Lah number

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Illustration of the unsigned Lah numbers for n and k between 1 and 4

In mathematics, the Lah numbers, discovered by Ivo Lah in 1955,[1] are coefficients expressing rising factorials in terms of falling factorials.

Unsigned Lah numbers have an interesting meaning in combinatorics: they count the number of ways a set of n elements can be partitioned into k nonempty linearly ordered subsets. Lah numbers are related to Stirling numbers.

Unsigned Lah numbers (sequence A105278 in OEIS):

 L(n,k) = {n-1 \choose k-1} \frac{n!}{k!}.

Signed Lah numbers (sequence A008297 in OEIS):

 L'(n,k) = (-1)^n {n-1 \choose k-1} \frac{n!}{k!}.

L(n, 1) is always n!; in the interpretation above, the only partition of {1, 2, 3} into 1 set can have its set ordered in 6 ways:

{(1, 2, 3)}, {(1, 3, 2)}, {(2, 1, 3)}, {(2, 3, 1)}, {(3, 1, 2)} or {(3, 2, 1)}

L(3, 2) corresponds to the 6 partitions with two ordered parts:

{(1), (2, 3)}, {(1), (3, 2)}, {(2), (1, 3)}, {(2), (3, 1)}, {(3), (1, 2)} or {(3), (2, 1)}

L(n, n) is always 1 since, e.g., partitioning {1, 2, 3} into 3 non-empty subsets results in subsets of length 1.

{(1), (2), (3)}

Adapting the Karamata-Knuth notation for Stirling numbers, it has been proposed to use the following alternative notation for Lah numbers:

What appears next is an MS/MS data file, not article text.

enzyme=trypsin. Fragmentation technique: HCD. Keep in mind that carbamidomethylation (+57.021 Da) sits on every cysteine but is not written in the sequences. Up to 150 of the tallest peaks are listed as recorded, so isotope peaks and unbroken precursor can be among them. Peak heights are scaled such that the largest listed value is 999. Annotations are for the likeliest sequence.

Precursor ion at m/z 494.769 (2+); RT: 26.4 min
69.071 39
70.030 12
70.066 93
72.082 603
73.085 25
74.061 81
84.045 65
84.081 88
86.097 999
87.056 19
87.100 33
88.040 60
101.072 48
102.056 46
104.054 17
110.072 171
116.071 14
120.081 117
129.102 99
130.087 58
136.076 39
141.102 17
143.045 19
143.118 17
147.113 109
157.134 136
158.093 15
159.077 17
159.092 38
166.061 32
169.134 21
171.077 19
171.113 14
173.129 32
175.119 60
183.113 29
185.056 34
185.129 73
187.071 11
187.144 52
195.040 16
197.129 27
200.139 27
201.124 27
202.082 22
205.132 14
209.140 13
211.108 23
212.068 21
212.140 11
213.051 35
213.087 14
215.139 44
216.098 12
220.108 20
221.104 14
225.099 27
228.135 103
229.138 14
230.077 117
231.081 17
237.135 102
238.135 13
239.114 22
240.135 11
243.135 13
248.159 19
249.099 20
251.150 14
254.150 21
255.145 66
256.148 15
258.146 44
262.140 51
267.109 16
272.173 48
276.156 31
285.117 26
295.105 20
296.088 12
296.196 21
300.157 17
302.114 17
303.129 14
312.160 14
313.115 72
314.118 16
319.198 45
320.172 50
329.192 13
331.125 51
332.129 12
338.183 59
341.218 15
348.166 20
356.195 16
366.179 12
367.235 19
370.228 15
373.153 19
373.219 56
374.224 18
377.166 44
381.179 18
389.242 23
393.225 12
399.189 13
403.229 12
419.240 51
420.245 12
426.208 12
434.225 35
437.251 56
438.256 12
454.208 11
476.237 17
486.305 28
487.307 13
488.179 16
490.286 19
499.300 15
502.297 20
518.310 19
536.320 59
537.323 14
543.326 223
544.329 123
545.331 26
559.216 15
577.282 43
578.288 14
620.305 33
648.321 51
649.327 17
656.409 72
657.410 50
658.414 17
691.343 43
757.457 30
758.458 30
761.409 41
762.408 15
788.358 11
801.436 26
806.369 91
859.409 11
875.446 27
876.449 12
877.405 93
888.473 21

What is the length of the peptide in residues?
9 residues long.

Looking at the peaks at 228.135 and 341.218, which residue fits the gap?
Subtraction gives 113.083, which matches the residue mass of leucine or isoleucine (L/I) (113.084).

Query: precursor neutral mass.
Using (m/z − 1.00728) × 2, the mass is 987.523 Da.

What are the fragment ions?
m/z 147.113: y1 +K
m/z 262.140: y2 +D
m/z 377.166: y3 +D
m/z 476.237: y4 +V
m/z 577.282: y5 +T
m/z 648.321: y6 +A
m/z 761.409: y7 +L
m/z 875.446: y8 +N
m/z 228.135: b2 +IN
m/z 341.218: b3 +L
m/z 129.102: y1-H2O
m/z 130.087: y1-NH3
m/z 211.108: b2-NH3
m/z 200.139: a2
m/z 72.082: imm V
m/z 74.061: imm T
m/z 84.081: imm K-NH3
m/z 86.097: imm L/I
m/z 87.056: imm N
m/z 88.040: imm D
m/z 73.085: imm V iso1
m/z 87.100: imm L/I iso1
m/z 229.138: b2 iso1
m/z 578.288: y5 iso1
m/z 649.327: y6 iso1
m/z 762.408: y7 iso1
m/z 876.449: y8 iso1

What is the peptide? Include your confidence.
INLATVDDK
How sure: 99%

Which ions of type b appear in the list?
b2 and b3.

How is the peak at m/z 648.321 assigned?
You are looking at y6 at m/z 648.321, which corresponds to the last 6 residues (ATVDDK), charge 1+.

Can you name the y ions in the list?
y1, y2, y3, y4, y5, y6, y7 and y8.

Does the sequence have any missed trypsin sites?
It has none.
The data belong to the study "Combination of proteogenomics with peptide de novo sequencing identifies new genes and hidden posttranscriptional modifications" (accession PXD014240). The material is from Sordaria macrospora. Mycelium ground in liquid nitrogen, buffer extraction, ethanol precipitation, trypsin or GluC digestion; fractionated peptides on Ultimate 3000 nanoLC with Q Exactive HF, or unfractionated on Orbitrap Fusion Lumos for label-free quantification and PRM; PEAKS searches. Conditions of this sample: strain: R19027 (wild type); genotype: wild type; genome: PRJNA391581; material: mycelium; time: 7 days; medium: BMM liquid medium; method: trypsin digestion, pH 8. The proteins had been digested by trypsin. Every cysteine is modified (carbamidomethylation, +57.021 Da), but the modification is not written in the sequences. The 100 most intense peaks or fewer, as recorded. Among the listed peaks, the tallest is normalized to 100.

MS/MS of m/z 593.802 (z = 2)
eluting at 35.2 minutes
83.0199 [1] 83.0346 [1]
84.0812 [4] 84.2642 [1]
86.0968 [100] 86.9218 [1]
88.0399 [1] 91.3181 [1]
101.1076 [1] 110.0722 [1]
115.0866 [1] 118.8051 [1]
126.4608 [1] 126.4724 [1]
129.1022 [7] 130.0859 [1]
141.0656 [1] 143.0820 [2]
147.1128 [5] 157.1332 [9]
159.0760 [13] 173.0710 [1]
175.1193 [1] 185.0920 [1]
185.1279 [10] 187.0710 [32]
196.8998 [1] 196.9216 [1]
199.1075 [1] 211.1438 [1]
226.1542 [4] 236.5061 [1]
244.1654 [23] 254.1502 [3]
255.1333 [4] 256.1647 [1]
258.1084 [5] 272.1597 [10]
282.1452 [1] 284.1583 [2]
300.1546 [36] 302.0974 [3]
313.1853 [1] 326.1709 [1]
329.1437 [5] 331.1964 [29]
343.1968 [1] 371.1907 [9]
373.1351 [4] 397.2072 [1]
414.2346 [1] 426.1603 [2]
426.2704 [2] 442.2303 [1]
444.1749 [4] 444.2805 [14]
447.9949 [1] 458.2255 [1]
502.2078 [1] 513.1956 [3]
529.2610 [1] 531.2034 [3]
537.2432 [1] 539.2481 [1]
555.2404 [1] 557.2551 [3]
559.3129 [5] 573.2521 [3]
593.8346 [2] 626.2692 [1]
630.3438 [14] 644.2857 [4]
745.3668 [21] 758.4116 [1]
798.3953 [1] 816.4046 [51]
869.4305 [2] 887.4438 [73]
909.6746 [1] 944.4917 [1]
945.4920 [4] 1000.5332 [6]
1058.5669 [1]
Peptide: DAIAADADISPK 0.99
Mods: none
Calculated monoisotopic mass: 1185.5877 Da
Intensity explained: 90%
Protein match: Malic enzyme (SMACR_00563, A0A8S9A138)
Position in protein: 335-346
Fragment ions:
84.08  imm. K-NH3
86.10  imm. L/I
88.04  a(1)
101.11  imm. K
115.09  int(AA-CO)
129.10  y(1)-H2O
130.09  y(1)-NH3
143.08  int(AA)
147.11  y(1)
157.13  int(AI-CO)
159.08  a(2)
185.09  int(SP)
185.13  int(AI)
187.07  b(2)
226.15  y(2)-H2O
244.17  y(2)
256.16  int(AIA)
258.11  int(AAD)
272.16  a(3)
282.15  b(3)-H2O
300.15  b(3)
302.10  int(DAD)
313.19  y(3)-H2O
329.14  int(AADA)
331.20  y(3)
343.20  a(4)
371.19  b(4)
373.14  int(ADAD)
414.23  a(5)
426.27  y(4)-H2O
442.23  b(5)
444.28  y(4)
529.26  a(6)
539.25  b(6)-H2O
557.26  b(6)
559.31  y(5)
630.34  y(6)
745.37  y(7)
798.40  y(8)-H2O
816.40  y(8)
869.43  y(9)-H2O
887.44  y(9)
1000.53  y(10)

L(n,k)=\left\lfloor\begin{matrix} n \\ k \end{matrix}\right\rfloor.

Rising and falling factorials[edit]

Let x^{(n)} represent the rising factorial x(x+1)(x+2) \cdots (x+n-1) and let (x)_n represent the falling factorial x(x-1)(x-2) \cdots (x-n+1).

Then x^{(n)} = \sum_{k=1}^n L(n,k) (x)_k and (x)_n = \sum_{k=1}^n (-1)^{n-k} L(n,k)x^{(k)}.

For example, x(x+1)(x+2) = {\color{Red}6}x + {\color{Red}6}x(x-1) + {\color{Red}1}x(x-1)(x-2).

Compare the third row of the table of values.

Identities and relations[edit]

 L(n,k) = {n-1 \choose k-1} \frac{n!}{k!} = {n \choose k} \frac{(n-1)!}{(k-1)!}
 L(n,k) = \frac{n!(n-1)!}{k!(k-1)!}\cdot\frac{1}{(n-k)!} = \left (\frac{n!}{k!} \right )^2\frac{k}{n(n-k)!}
 L(n,k+1) = \frac{n-k}{k(k+1)} L(n,k).
 L(n,k) = \sum_{j} \left[{n\atop j}\right] \left\{{j\atop k}\right\}, where s(n,j) are the Stirling numbers of the first kind and S(j,k) are the Stirling numbers of the second kind, and with the conventions L(0,0)=1 and L(n , k )=0 if k>n.
 L(n,1) = n!
 L(n,2) = (n-1)n!/2
 L(n,3) = (n-2)(n-1)n!/12
 L(n,n-1) = n(n-1)
 L(n,n) = 1

Table of values[edit]

Below is a table of values for the Lah numbers:

_n\!\!\diagdown\!\!^k 1 2 3 4 5 6 7 8 9 10 11 12
1 1
2 2 1
3 6 6 1
4 24 36 12 1
5 120 240 120 20 1
6 720 1800 1200 300 30 1
7 5040 15120 12600 4200 630 42 1
8 40320 141120 141120 58800 11760 1176 56 1
9 362880 1451520 1693440 846720 211680 28224 2016 72 1
10 3628800 16329600 21772800 12700800 3810240 635040 60480 3240 90 1
11 39916800 199584000 299376000 199584000 69854400 13970880 1663200 11880 4950 110 1
12 479001600 2634508800 4390848000 3293136000 1317254400 307359360 43908480 3920400 217800 7260 132 1

See also[edit]

References[edit]

  1. ^ John Riordan, Introduction to Combinatorial Analysis, Princeton University Press (1958, reissue 1980) ISBN 978-0-691-02365-6 (reprinted again in 2002 by Dover Publications).